India: carrying on the Nehru tradition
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''I am the victim of a witch-hunt which probably has no parallel in history, for it is a culmination of a sustained and determined campaign by political opponents of my father and all that the Congress has stood and struggled for....Skip to next paragraph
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''A book by a journalist against me, full of libelous statements such as that I tried to bribe the judge with Rs. 500,000, is selling like hotcakes. The lawyers advise against suing, for past experience shows there will be even more defamatory remarks during a long drawn out trial....
''Different types of pressures are brought to bear. Businessmen are asked to make statements against us under threat of confiscation of their licenses or raids on their premises, and so on. It is our information that, with the connivance of the police, an attempt was made to kidnap the daughter of a high official. Government officials are being threatened that they will lose their jobs. The police are told to give false reports....
''The scapegoat for all real, imaginary, or concocted wrongs is my son, Sanjay. People make statements against him in the hope of saving their skins. In the Western press he has been described as a playboy. In reality, he is an abstemious and serious person. He does not smoke or drink. Not only is the government looking into factory affairs, but involving him in all kinds of cases , including some concerning murder.
''Sanjay was shot at during the electon campaign. The bullet missed by just two inches. Our lives are also threatened. Neither my son nor I are suicide-committing types, so I hope you won't believe any such news?
''I am not a hysterical person or given to exaggeration or easily afraid. I do not listen to gossip, but it is Ministers of the Cabinet who are saying that they are determined to 'get Sanjay' and are talking of torture, and so on. The whole administrative machinery seems to be pitted against one small family who doesn't even have the means for proper legal defense. Unless there is some unexpected development, this government is headed towards fascist functioning with all the outward wrappings of democracy.''
Referring to Mujibur Rahman, the first prime minister of Bangladesh, who was killed in 1975 by the military leaders of his country, she wrote:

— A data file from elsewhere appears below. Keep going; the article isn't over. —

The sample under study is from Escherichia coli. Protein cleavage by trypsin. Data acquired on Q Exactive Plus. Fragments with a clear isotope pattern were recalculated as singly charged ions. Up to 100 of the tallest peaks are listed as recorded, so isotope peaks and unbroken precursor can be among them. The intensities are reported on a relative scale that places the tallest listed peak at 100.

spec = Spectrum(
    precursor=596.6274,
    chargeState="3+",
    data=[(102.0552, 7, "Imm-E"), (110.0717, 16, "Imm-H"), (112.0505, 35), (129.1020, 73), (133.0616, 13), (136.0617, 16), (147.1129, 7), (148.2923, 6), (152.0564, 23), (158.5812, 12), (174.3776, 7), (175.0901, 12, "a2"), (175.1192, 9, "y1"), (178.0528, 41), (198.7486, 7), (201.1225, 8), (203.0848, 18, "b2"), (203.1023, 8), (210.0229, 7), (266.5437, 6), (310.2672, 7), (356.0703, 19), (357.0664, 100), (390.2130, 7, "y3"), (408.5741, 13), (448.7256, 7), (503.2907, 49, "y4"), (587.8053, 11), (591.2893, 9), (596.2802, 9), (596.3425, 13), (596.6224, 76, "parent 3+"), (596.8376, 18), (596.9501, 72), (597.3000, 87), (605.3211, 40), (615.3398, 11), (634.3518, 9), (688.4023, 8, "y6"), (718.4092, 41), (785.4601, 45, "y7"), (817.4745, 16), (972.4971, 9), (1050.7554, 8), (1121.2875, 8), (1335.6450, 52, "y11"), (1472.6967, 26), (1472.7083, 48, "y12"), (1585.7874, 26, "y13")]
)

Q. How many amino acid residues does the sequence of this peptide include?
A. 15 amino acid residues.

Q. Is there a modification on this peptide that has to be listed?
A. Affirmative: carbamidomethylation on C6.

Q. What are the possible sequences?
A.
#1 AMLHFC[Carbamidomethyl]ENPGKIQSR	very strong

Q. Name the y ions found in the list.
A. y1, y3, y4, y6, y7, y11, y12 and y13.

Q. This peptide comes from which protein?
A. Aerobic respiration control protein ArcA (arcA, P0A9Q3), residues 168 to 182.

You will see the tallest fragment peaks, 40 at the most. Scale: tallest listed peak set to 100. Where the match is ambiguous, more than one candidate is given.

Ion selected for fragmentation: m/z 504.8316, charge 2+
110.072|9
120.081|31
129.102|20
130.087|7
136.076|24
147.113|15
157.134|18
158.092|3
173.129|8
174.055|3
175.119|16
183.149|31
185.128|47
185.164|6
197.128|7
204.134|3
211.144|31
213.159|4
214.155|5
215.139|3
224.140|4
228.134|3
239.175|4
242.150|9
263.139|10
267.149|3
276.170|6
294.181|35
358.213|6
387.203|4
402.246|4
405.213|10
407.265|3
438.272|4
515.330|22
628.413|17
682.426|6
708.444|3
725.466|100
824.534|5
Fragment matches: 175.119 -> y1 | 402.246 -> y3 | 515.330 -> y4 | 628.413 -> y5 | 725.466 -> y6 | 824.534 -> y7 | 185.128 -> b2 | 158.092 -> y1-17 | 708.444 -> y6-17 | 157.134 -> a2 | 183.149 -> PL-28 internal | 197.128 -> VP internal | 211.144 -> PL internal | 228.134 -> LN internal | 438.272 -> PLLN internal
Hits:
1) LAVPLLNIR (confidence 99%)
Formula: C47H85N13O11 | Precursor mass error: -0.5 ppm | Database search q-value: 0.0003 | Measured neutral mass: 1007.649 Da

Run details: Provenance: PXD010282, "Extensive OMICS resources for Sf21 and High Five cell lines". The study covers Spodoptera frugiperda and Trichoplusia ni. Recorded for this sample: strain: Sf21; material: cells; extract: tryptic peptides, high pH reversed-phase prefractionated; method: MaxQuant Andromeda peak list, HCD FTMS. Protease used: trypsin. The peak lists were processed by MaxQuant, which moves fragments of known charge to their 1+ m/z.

''Perhaps it would have been better for me to suffer Mujib's fate, which I avoided in 1975, than be subjected to this kind of character assassination and be made to feel an outcast.''
In June 1980, the year Mme. Gandhi was reelected prime minister her son Sanjay was killed in an airplane crash. Her own comment in a letter to me:
''Sanjay was so young, so vibrantly alive and such fun to have in the house. It was no mean achievement for such a young person to ride the waves of propagated antipathy and the persistent campaign of calumny with such dignity and wrest from it the admiration of millions, as was evidenced by the outpouring of grief throughout our country.''
On a visit to her home, I asked if she would have preferred any position in life other than head of government.
''The question is difficult because I have never really thought about it,'' she said. ''It has never occurred to me that I would do anything different in life. My grandfather and father had a lifelong commitment to a certain goal. My grandfather's role was largely confined to that of advocate; my father's role was expanded when he had the job of governing the nation he helped bring into being. My job is to preserve that which they helped to create.''
''Are there rewards?'' I asked.
''Certainly. There is always the reward that comes from knowing that the primary aim has been achieved. India exists and is free. But it is a precarious existence and the freedom has yet to be consolidated. The most difficult ordeals are not behind us. I don't have much time these days to think about personal preferences concerning what other career I might have had. One does what one has to do.''
Rajiv Gandhi is prime minister today because India is in the same need of continuity and confidence as it was after his grandfather's death. He will do as the Nehru tradition would have him do.